Founded in 1999, the Rhizome ArtBase is an online archive of digital art containing over 2,500 art works. Encompassing a vast range of projects from artists all over the world, the ArtBase provides an online home for works that employ materials such as software, code, websites, moving images, games and browsers towards aesthetic and critical ends. The mission of the ArtBase is to provide free, open, and permanent access to a living and historic collection of seminal new media art objects.

As any artist who has worked with technology for more than a few years can verify – things break. Browser support disappears, software compatibility changes, links expire. At Rhizome, we aim to ensure the longevity of these works, not only to ensure that years from now an accurate record of this period of creativity and culture exists, but also to enable researchers to interact with and observe these materials in their intended forms. Mitigating obsolescence while respecting artistic intent is a direct extension of Rhizome's primary mission of supporting and promoting art engaged with emerging technologies.

Artworks entered into the archive through artists submissions, annual commissions and special invitation. We welcome submissions to the ArtBase – they are reviewed by our curatorial staff on a regular basis.





We store a copy of the original artwork on ourservers, maintained by leading data storageprofessionals. During this stage, a descriptiverecord of the artwork is created, includingmeta-data about the artwork’s technology,content and context.

 

Works are checked for broken URLs ortechnological obsolescence. If repairs are needed,we create another copy of the original artworkand perform the necessary fixes on this copy. 

 

 

We then host the artwork here on our site,providing 24/7 free access and historic context. Our records areshared with other institutions in order topromote the artworks themselves, and to furthercataloging standards for new media and digitalart.

 


URLs: As long as the work’s original website remains online, we continue to direct visitors to this original site while also providing a link to our archived version of the work. In the event that a URL breaks or the artist can no longer maintain the work, we promote our archived copy of the artwork as the primary link.

SOURCE CODE: Our goal is to leave the original source code of an artwork intact and to always maintain original copies of an artwork’s files. We believe that an artwork’s source code is inextricably bound with the artist’s process and practice, and exemplifies the technological and cultural landscape in which the work was created. As such, source code should always be preserved. That said, there is a long tradition ofintervention in the preservation of traditional artworks, and we believe that suchpractices can also be used to preserve digital art. The need to leave codeuntouched is outweighed by the need to make these important works viewable inperpetuity. If an artwork needs to be updated to comply with contemporary technologies, we create a separate, specially-named copy of the work that we modify as needed, leaving the original file untouched and available online.

IN RESPECT OF THE ARTIST: We respect the artist’s intent and wishes for their artwork. We always seek permission to exhibit and notify the artist when repairing artworks in the ArtBase. While we fervently believe in taking the necessarysteps to make these works viewable, we simultaneously understand that it may bethe intent of the artist that these works degrade in time and we fully respectthese wishes. When artists agree to have their works rehabilitated, we work directly with them to select the best means of representing their work in a sustainable format.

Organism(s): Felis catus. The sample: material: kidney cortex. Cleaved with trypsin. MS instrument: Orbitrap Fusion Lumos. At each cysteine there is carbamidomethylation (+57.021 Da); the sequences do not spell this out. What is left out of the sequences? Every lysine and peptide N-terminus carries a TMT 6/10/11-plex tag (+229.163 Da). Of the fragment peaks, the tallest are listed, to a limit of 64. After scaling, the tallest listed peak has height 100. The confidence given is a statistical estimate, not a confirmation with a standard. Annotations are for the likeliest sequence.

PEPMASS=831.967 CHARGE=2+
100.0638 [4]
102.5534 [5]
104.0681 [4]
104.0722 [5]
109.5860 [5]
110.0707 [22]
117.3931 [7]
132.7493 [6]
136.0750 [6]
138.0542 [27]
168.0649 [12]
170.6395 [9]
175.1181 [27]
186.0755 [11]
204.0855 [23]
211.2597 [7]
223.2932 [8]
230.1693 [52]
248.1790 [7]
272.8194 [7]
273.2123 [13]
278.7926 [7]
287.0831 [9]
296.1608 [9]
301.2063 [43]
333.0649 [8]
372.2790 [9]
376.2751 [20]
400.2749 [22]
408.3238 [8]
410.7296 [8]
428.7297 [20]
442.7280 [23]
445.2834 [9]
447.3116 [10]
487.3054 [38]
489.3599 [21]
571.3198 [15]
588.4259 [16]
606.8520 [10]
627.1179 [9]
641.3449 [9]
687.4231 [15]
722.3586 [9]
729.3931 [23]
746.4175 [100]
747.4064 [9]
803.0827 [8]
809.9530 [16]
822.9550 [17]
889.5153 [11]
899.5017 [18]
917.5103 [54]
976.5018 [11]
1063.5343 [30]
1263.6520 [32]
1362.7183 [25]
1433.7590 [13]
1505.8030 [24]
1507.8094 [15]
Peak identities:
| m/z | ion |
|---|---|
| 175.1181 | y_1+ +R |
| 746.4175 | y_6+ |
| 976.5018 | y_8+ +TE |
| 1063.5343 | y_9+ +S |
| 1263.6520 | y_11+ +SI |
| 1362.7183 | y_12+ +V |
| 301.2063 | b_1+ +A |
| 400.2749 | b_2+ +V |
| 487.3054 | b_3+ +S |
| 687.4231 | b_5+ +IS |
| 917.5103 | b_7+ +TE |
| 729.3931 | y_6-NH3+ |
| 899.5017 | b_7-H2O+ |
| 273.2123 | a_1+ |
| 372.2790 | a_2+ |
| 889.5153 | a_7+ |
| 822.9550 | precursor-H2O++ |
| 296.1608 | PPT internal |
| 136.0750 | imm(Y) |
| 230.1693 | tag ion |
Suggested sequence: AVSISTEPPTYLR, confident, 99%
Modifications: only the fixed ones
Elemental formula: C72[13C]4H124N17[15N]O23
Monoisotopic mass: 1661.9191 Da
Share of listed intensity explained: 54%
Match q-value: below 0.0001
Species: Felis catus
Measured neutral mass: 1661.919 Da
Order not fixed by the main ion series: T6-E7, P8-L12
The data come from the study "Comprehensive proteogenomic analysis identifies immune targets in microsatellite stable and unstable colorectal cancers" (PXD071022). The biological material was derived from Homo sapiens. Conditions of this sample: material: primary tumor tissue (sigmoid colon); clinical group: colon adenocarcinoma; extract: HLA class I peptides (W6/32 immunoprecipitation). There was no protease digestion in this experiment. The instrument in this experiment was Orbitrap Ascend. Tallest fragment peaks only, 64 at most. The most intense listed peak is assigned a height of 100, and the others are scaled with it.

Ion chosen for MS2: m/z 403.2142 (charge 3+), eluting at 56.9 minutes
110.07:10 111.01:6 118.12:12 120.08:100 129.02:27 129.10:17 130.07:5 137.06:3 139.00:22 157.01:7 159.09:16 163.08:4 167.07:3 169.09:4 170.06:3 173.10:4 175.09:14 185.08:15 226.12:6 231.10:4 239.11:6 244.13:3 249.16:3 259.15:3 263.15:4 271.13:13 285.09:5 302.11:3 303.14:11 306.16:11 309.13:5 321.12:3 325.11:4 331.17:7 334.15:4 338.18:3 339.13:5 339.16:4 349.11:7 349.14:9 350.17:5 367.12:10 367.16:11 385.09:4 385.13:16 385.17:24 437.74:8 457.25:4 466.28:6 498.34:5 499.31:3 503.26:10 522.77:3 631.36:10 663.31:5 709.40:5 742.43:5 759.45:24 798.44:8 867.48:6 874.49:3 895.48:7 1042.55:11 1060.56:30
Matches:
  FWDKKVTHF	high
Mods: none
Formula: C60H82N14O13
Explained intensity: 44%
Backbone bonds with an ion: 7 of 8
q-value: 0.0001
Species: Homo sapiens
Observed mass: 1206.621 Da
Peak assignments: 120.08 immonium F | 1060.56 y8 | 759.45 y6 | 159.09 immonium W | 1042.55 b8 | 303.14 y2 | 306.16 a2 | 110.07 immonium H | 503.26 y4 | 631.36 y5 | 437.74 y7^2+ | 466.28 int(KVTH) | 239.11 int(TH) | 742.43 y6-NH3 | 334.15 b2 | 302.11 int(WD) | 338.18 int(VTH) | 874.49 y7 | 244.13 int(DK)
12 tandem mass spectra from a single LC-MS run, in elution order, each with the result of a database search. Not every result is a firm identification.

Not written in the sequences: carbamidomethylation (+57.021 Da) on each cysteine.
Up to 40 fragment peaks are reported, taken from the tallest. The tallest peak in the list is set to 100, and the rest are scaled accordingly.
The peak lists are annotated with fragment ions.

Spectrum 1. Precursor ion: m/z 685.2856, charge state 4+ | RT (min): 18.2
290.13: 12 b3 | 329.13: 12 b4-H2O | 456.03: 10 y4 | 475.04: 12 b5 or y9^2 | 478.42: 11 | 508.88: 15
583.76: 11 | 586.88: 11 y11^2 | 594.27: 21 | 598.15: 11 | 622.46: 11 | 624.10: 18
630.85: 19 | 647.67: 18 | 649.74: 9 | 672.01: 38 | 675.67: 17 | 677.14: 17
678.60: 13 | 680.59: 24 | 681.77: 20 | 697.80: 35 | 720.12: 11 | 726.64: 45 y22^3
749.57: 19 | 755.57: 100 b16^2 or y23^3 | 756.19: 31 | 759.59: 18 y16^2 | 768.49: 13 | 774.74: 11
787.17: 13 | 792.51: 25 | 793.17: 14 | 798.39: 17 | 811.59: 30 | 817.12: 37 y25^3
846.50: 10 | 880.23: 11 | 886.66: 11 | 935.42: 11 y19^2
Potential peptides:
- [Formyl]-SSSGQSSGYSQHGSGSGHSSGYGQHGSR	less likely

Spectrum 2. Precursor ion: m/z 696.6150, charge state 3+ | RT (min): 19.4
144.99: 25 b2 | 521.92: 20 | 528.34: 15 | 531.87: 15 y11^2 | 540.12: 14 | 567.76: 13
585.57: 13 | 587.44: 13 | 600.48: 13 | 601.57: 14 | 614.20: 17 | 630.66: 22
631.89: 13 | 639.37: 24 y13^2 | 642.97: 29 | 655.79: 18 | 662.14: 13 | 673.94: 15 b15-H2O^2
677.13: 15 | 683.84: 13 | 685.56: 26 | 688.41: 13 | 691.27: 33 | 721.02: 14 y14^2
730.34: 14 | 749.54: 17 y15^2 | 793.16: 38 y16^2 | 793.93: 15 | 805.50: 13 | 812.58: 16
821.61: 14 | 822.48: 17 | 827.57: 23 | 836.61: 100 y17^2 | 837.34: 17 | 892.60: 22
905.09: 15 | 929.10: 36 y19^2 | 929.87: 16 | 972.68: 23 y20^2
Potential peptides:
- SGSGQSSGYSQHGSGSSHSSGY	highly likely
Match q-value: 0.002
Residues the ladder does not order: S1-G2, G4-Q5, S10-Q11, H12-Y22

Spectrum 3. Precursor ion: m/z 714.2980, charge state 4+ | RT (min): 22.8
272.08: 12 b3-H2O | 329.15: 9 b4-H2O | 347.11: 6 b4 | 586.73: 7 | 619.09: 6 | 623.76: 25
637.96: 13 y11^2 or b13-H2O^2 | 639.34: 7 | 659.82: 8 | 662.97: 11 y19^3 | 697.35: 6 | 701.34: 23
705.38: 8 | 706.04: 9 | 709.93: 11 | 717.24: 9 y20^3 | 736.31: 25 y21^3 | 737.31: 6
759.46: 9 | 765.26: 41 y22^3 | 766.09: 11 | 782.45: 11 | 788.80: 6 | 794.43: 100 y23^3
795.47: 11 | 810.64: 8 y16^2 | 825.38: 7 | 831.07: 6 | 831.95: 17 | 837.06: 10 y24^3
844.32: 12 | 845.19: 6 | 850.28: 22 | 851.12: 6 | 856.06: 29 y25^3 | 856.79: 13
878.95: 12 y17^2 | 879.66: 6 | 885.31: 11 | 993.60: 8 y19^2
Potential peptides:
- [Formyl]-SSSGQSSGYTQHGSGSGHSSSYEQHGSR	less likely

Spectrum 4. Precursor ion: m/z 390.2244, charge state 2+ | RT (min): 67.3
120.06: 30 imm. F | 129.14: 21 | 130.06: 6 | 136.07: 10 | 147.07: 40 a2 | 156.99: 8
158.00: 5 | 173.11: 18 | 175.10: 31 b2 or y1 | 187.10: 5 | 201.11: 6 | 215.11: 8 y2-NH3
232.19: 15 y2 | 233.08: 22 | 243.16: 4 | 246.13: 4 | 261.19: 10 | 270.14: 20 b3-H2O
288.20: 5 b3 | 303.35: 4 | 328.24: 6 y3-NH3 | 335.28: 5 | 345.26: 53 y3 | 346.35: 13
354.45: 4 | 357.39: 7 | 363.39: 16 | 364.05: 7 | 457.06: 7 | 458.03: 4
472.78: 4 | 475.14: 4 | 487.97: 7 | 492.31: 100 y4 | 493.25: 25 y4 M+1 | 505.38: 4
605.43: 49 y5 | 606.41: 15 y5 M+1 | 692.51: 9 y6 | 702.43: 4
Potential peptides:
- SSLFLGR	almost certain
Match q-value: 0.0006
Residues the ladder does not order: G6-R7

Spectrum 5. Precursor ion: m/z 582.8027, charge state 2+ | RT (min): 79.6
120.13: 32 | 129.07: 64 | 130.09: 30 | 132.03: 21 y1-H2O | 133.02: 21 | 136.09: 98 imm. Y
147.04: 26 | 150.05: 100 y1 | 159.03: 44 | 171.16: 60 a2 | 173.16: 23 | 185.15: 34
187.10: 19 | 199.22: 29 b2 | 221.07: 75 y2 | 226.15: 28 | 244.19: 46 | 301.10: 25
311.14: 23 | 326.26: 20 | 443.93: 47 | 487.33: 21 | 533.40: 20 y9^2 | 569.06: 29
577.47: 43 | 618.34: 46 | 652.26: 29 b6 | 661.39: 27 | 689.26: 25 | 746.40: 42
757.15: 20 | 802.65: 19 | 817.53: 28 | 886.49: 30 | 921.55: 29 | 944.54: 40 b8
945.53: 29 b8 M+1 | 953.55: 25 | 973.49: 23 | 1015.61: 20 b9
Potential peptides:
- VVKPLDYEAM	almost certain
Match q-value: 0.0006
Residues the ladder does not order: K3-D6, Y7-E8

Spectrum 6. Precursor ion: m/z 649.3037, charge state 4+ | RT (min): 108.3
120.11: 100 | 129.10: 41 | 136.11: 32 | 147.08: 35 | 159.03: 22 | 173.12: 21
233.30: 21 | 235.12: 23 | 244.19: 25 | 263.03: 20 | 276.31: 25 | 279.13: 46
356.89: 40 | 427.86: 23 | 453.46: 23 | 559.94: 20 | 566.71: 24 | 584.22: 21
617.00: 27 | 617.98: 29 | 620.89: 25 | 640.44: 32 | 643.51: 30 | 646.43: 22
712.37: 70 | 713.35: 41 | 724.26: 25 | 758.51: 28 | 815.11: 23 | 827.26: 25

INTELLECTUAL PROPERTY: We believe that the intellectual property of all artists should be protected, and we support open culture initiatives that promote creative and innovative uses of digital materials. Though "all rights reserved" by default, we provide artists the option to assign a Creative Commons license of their choice to their artwork before it is published here on Rhizome. 


• Access to our collection is completely free and open to the public.

Rhizome Members receive advanced access to artwork records as well as special features throughout the site. Members have the ability to tag works with keywords, add public comments to records, as well as curate works into online exhibitions. Additionally, members receive other benefits such as limited-edition artworks, sneak peaks to exclusive content and discounts on admission to Rhizome events.

Organizational Subscriptions are available to educational institutions, community art centers, libraries, and museums. These subscriptions allow staff, faculty, students to gain member-level access to all of Rhizome.org's features. Contact Rhizome's Collections and Membership Manager Zoë Salditch at zoe.salditch{at}rhizome.org for more information. For schools and organizations in low-income areas, Rhizome offers discounted organizational access program: contact info{at}rhizome.org for details.


We are currently developing a broad chronology of media art, net.art, and Internet art, and areresearching the historic relationship between art and technology in order todevelop a more diverse and genuine cultural context for the ArtBase collection.

As well, we are working with early net.artartists to update, repair and provide a stable hosting platform for theirartworks. Stay tuned for updates as this exciting work continues and theseimportant artworks become available in the ArtBase.